The New Covenant in Jesus is also subject to God’s written word (2 Tim. 3:16-17, again). No human wisdom must be allowed to take precedence over Scripture, either to allow what Scripture forbids, or to forbid what Scripture allows.

So when questions arise concerning worship, we must ask first of all, what does Scripture command? What are the things Scripture requires? What are the areas in which Scripture gives us freedom to make decisions within the bounds of its general principles?

Where we have freedom to make our own choices (as, I believe, concerning music style), we still have to evaluate the possibilities. Are there contemporary styles of music that are incompatible with biblical norms for worship? I think there are. But if someone wants to argue that a particular style is incompatible with Scripture, he will need to show that he has carefully understood what the biblical principles are, and not just rely on genetic-fallacy historical arguments or arguments which assume that tradition should never be changed. And he will need to do justice to all the relevant biblical principles: not just the transcendence and holiness of God, but also the Great Commission and the importance of edifying worshippers.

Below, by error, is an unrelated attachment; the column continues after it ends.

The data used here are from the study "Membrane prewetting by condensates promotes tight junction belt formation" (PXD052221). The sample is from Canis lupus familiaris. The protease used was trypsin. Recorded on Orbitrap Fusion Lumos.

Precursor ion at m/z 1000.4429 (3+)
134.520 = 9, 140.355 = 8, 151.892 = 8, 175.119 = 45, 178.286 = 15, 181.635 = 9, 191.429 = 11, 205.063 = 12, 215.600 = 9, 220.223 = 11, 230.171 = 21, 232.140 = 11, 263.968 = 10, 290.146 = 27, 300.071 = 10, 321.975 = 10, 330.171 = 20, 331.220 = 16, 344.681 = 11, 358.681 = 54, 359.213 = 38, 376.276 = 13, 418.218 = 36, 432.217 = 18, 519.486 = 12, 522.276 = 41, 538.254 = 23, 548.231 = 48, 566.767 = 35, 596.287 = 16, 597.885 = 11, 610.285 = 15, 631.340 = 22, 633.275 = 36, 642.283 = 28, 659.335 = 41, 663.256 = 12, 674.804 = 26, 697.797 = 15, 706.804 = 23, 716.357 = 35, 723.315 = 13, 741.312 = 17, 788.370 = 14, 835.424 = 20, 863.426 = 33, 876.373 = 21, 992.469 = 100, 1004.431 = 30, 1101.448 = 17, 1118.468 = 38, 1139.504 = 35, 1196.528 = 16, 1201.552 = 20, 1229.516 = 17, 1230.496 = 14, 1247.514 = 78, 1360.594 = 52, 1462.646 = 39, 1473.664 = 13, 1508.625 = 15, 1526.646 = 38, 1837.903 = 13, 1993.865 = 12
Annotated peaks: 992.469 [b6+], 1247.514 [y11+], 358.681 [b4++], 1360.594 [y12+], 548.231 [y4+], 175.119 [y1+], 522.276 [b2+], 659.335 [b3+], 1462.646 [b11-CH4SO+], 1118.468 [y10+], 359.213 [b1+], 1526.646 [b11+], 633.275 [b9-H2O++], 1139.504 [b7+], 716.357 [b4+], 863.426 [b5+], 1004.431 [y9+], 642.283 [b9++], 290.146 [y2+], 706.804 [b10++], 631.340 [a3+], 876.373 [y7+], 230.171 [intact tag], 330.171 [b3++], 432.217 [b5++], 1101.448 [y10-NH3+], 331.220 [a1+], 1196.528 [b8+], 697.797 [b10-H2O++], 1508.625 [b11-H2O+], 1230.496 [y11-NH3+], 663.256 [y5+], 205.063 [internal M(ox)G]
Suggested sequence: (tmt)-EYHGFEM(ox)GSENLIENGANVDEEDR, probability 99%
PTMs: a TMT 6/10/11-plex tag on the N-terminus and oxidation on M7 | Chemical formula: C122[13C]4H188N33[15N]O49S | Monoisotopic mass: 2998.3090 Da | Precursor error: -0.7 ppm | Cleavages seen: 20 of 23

Sola Scriptura, therefore, forbids us to absolutize tradition or to put the conclusions of historical scholarship on the same level as Scripture. As such, it is a charter of freedom for the Christian, though, to be sure, Scripture restricts our freedom in a number of ways. Jesus’ yoke is easy, and as we take that yoke upon us, we lose the tyrannical yokes of those who would impose their traditions as law. May God enable us to understand and celebrate his gentle bonds and his wonderful liberty.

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1. There are also biblical arguments, but rather shallow ones, based on the assumption that contemporary worship music does not emphasize, e.g. the transcendence of God. In my view, emphasis on divine transcendence (holiness, majesty, and power) is one of the strengths of this music. See my Contemporary Worship Music.